Murphy ultimately decided the wages weren’t worth the trade-off to her safety and quit driving for Lyft in mid-March.
“The bonuses were decreasing,” she explained. “We feel beholden to surge rates. And it was becoming clear that the cost of gas, supplies and wear on the car were not adding up.”
But Krueger said she sees this work as a financial stopgap.
“You can’t make a career of this; it’s only a gig,” she said. “When people quit their jobs to drive, I tell them they’re crazy.”
A study of online platforms by economist Dmitri Koustas found that most gig workers start out in these types of jobs after experiencing a significant income loss, but do not stay with app-based businesses for long. That transient nature of the workforce also makes labour organising harder, experts say.
“Uber and Lyft rely heavily on a churn-and-burn workforce, and those drivers likely won’t fight for an employee classification,” said Tia Koonse of the UCLA Labor Center, who co-authored studies on the nature of gig labour in Los Angeles County and California more broadly.
Koonse’s research shows that an increasing number of drivers are sliding into full-time work for an average of 13 months, and those workers tend to be older, immigrants and people of colour supporting their families. But full-time hours don’t necessarily come with a living wage, and UCLA’s latest survey found 80 percent of gig workers could not meet their household expenses.
University of California at Berkeley labour economist Michael Reich crunched the numbers on Prop 22 and found that the proposed benefits do not amount to much for drivers – a mere $5.64 per hour when factoring in expenses and unpaid waits for fares. That falls far short of the state’s minimum wage of $13 per hour, according to Reich’s analyses, produced through UC Berkeley’s Institute for Research on Labor and Employment.
Setting a precedent
Reich also said what happens with Prop 22 has implications for other gig economy industries, states and countries.
“This is a really important battle. We’ll see it spread to other industries,” Reich told Al Jazeera. “It’s not just an issue in California. It has huge implications for labour – more of a race to the bottom by taking away worker protections through outsourcing and subcontracting.”
A recent study by the Berkeley Research Group, funded by Uber and Lyft, argues that drivers in California actually earn an average of $19.55 per hour. Lyft told Al Jazeera that “wait times” allow drivers to earn more by working for multiple companies – a prospect that met with no enthusiasm from the drivers who spoke with Al Jazeera.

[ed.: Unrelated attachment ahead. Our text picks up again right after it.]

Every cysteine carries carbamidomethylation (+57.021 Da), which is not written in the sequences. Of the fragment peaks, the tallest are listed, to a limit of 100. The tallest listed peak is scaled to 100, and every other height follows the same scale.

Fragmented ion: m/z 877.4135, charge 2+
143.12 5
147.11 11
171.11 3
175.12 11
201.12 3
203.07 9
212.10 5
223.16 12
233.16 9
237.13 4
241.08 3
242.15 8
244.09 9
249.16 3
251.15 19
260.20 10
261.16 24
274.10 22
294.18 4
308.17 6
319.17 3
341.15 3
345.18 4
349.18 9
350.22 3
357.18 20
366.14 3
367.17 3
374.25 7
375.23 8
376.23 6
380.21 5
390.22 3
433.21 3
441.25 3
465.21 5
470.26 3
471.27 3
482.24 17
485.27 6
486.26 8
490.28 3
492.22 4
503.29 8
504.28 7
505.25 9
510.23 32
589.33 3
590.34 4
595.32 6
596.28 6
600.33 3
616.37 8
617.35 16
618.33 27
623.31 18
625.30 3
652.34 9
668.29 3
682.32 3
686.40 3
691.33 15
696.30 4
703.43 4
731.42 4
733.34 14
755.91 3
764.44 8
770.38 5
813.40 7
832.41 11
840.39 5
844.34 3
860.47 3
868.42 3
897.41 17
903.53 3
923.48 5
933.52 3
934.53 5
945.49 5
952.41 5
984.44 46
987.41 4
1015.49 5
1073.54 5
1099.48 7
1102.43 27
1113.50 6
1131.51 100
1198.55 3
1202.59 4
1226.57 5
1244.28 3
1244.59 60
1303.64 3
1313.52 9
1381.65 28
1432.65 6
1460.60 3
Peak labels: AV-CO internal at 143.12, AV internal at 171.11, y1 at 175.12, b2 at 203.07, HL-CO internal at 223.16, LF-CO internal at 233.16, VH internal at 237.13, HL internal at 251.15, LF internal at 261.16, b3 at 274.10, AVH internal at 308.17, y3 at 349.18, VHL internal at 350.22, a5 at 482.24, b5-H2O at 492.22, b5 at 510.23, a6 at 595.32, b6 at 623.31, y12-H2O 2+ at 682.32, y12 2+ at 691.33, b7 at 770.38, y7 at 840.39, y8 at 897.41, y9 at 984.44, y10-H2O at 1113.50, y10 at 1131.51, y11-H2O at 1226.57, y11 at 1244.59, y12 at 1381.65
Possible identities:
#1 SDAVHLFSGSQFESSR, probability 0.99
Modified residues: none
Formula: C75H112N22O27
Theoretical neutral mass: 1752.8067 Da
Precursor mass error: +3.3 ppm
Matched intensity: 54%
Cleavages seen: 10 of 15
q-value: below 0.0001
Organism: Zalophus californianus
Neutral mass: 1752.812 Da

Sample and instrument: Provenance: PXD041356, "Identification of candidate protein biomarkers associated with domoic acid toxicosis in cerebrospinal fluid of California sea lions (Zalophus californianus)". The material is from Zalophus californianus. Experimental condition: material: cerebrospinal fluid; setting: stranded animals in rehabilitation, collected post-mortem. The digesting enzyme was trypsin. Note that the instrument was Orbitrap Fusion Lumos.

The impact on passengers is also up for debate. The Berkeley Research Group study posits that if Prop 22 fails, ride prices would increase by 25 to 111 percent, and an Uber analysis claims ride demand would drop 23 to 59 percent, mainly in less densely populated areas.
But Reich’s latest industry research at UC Berkeley predicts only a 10 percent rate increase if drivers are made employees – and an up to two percent reduction in passengers. Reich argues that the increase in labour costs would be borne industry wide, resulting in more revenue for the big rideshare companies themselves. Greater efficiencies in labour management would also absorb some of the increased costs, Reich said.
An embattled and evolving industry
Meanwhile, Uber and Lyft are fighting two California lawsuits brought against them for noncompliance with AB5. Earlier this month, the companies lost their appeal with a ruling that they must reclassify drivers as employees.
Last week, a new lawsuit brought by a group of gig workers against Uber is seeking $260m in penalties for aggressive in-app messaging urging them to support Prop 22.
It’s not just an issue in California. It has huge implications for labour - more of a race to the bottom by taking away worker protections through outsourcing and subcontracting.
Now, just a week before elections in California and the rest of the US, Uber and Lyft are hoping voters side with them even if judges won’t. A recent UC Berkeley poll shows 39 percent of voters in favour of Prop 22, 36 percent against and 25 percent undecided. The measure must cross a 50 percent threshold to pass, and requires a seven-eighths majority of the California legislature to overturn it.
Regardless of Prop 22’s outcome, UCLA labour researcher Koonse believes the rideshare industry is primed for a shift. A California legislative proposal called the Cooperative Economy Act would introduce worker-owned cooperatives, restructuring the relationship between gig workers and various platforms.
Koonse also points out that behemoths like Uber and Lyft could offer drivers flexibility any time they want.
“That’s an okay thing to want as a worker and it can be the norm,” she said. “Why should it be a zero-sum game?”